Lemmings game play video



King’s Quest IV: The Perils of Rosella

This was the only KQ game (at the time) with a female main character, and my friend and I played the hell out of it. She was a lot better at it than I was, getting way farther, so I liked to watch her play so I could see all the lands I’d never managed to get to. We loved the fairy tale/fantasy theme of it, and having a fairy with butterfly wings didn’t hurt any. Looking back, the graphics were actually pretty good and interestingly designed.

King’s Quest IV game play video



Other Sierra Games

I’ve lumped these all together because I didn’t get far in any of them and graphically they were all pretty much interchangeable: King’s Quest III (dammit, Manannan!), Space Quest I (I never even got off the ship), Police Quest I and II, and Leisure Suit Larry in the Land of the Lounge Lizards (which probably would have been more titillating at a higher resolution – mostly it was just silly). I liked playing them but not often because I always got stuck in the same place – not because I couldn’t figure out the puzzle, but because I didn’t know how to find the next puzzle to solve, so I ended up just wandering around until running into someone telling me I’d lost/died/whatever because I hadn’t done something I didn’t know how to do.

Game play videos for King’s Quest III, Space Quest I, and Police Quest I



Apogee Games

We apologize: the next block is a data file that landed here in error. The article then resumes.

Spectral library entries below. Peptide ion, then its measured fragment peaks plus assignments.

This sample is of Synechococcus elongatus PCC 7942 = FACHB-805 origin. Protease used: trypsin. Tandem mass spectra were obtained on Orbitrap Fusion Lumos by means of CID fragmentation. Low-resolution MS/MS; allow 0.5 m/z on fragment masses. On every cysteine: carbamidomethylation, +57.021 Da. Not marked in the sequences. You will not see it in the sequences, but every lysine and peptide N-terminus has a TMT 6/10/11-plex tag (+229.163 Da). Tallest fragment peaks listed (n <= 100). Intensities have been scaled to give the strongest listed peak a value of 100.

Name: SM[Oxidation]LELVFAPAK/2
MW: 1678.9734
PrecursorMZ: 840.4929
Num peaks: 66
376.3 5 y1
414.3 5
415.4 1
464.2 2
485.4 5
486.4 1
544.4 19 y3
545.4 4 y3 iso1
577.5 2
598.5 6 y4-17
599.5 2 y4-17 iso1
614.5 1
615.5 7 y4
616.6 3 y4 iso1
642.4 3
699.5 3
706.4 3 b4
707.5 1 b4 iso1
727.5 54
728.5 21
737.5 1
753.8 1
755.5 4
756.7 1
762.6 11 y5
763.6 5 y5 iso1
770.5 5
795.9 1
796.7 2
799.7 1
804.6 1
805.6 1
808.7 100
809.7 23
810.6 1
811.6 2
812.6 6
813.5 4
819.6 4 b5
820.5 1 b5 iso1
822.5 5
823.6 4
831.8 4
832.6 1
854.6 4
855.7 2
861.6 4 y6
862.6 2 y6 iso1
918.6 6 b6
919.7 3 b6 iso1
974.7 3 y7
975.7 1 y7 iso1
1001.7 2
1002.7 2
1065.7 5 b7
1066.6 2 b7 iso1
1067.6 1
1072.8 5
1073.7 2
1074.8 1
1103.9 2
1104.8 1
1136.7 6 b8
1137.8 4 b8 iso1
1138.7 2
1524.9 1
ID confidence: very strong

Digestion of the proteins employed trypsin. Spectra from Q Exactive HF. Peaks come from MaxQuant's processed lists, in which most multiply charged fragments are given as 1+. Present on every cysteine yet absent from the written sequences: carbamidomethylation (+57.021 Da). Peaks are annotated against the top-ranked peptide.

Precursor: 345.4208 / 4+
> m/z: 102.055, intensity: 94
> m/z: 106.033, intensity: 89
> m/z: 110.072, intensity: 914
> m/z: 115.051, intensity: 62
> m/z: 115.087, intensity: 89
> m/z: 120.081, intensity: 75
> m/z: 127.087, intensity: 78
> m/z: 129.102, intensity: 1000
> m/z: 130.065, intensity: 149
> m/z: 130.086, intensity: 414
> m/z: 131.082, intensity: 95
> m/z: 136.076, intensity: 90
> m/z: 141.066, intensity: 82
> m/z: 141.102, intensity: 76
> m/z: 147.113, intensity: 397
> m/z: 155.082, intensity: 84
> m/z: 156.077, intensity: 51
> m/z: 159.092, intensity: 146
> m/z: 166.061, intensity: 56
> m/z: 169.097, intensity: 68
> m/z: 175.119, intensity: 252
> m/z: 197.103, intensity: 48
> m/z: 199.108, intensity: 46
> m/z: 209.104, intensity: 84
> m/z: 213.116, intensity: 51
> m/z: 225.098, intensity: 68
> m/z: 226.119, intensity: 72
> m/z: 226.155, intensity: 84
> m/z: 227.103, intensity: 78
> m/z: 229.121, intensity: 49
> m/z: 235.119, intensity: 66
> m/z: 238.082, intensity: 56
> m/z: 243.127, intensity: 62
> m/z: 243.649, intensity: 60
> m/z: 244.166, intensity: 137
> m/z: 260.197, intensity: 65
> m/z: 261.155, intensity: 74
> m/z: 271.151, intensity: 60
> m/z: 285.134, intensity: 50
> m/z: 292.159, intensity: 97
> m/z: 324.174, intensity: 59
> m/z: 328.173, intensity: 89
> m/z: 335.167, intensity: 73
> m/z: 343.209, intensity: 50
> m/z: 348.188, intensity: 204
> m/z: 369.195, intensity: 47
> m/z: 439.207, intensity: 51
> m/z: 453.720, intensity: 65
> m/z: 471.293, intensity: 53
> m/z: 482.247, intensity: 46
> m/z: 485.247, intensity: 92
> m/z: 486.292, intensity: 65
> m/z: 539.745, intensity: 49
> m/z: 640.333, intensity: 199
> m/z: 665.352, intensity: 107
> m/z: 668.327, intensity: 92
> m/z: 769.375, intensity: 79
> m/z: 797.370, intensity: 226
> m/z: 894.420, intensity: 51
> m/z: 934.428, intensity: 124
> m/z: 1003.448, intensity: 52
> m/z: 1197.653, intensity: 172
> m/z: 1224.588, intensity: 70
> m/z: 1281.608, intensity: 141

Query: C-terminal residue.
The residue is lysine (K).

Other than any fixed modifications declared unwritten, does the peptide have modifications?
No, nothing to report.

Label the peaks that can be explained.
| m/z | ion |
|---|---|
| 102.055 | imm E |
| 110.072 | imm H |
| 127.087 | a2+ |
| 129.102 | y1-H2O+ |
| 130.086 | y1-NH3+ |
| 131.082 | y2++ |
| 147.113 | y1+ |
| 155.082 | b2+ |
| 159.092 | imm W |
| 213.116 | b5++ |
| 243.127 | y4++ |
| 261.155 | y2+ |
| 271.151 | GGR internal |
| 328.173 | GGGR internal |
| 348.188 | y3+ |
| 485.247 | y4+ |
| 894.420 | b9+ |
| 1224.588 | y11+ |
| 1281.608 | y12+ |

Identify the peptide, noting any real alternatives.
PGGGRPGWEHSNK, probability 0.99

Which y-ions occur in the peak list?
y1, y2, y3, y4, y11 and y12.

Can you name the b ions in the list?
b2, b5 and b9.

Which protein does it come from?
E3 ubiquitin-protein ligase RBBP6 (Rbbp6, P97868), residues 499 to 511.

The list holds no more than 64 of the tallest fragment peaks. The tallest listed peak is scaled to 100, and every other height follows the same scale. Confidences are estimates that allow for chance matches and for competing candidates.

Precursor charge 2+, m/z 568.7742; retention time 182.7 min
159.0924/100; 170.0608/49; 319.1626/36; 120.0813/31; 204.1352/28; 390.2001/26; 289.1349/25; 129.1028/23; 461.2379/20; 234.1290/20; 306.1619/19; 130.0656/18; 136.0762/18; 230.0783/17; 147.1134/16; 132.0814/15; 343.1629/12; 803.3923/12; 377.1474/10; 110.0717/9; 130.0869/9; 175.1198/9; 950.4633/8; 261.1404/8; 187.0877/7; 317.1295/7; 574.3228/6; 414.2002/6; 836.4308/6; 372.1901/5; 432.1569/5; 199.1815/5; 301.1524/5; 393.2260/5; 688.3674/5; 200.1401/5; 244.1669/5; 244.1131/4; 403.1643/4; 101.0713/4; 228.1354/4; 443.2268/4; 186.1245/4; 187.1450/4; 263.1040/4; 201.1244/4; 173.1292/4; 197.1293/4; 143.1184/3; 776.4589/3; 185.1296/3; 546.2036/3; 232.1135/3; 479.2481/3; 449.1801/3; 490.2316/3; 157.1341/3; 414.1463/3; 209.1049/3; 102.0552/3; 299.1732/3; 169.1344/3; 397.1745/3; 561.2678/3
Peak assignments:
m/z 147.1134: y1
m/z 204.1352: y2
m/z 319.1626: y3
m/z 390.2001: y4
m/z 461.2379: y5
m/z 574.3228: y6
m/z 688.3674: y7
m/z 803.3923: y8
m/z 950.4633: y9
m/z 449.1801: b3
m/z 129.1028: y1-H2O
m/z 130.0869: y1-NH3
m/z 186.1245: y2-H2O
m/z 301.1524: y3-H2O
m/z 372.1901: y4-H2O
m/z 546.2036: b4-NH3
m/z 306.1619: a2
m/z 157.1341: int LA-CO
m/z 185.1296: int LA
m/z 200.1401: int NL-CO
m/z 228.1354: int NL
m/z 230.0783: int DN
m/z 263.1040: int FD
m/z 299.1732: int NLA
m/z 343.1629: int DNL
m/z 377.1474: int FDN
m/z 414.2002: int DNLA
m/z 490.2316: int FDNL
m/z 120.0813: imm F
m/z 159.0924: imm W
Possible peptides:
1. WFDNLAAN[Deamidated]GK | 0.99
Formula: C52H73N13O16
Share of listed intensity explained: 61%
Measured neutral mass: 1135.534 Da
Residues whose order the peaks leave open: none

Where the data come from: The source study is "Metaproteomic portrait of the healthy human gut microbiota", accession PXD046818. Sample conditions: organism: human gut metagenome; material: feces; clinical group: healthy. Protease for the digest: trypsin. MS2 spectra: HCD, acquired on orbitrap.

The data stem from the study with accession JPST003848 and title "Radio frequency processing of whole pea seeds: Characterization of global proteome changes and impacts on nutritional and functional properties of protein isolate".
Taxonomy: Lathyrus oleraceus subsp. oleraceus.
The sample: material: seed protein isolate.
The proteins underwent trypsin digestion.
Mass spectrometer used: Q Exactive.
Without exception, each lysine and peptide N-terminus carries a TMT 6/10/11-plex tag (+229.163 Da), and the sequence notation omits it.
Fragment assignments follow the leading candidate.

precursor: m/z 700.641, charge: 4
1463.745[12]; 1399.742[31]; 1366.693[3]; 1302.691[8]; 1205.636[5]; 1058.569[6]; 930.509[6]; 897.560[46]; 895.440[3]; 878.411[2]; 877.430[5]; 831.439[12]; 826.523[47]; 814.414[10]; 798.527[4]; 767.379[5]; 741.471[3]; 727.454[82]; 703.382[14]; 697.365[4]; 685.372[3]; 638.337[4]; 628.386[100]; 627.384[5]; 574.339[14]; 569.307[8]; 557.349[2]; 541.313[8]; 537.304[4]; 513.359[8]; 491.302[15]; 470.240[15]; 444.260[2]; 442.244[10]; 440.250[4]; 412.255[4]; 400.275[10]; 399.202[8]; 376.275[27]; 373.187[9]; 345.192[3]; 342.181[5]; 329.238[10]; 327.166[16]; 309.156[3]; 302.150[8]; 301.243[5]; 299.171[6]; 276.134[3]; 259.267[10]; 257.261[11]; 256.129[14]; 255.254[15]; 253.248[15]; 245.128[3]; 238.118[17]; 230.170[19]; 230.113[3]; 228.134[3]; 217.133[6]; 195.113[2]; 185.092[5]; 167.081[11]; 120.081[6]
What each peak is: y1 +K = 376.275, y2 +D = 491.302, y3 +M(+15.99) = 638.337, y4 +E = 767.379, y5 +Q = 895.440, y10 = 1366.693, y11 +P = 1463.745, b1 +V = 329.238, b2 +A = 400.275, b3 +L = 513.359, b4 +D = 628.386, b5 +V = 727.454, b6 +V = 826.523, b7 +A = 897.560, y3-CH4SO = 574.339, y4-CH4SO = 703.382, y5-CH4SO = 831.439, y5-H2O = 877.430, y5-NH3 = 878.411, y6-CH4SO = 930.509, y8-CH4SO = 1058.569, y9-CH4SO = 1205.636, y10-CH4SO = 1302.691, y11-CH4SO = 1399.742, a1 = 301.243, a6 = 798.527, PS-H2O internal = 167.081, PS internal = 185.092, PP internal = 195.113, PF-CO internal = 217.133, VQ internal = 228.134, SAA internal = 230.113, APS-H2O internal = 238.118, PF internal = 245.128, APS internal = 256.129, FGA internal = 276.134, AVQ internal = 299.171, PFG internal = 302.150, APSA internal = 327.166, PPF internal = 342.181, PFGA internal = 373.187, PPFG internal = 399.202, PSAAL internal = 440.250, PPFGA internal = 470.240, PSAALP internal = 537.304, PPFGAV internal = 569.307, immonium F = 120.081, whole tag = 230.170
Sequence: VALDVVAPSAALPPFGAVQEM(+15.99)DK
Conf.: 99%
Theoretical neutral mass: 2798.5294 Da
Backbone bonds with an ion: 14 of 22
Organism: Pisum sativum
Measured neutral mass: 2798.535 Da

At some point I discovered the joys of shareware. On one disk we had two games: Secret Agent: The Hunt for Red Rock Rover, and Cosmo’s Cosmic Adventure. Secret Agent was a fun side-scroller puzzle game, where you had various obstacles to overcome and enemies with predictable and repetitive patterns of movement. Cosmo was more Mario-like, jumping on enemies and setting bombs and stuff like that. I played it so obsessively that I actually beat it several times. Come to think of it, it may be the only video game I’ve ever beaten in my entire life. Huh.

Cosmo game play video
Secret Agent game play video



Castle of the Winds

I take that back. I beat Castle of the Winds. This Windows 3.1 shareware game was so addictive that my sister and I ultimately convinced our parents to purchase the second part. It’s pretty simplistic: you’re a little icon running around villages and dungeons made of other icons and you kill things by walking into them. There are traps and monsters and treasures. This was my first encounter with the Enchanted Pack of Holding, though I know now that Bag of Holding is an old D&D term. I think the best part was when we were able to combine this game with an icon creator program, meaning our hero could look however we wanted. We did a few, but the one that sticks in my memory most was the Floating Radioactive Banana of Doom. (Long story; don’t ask.)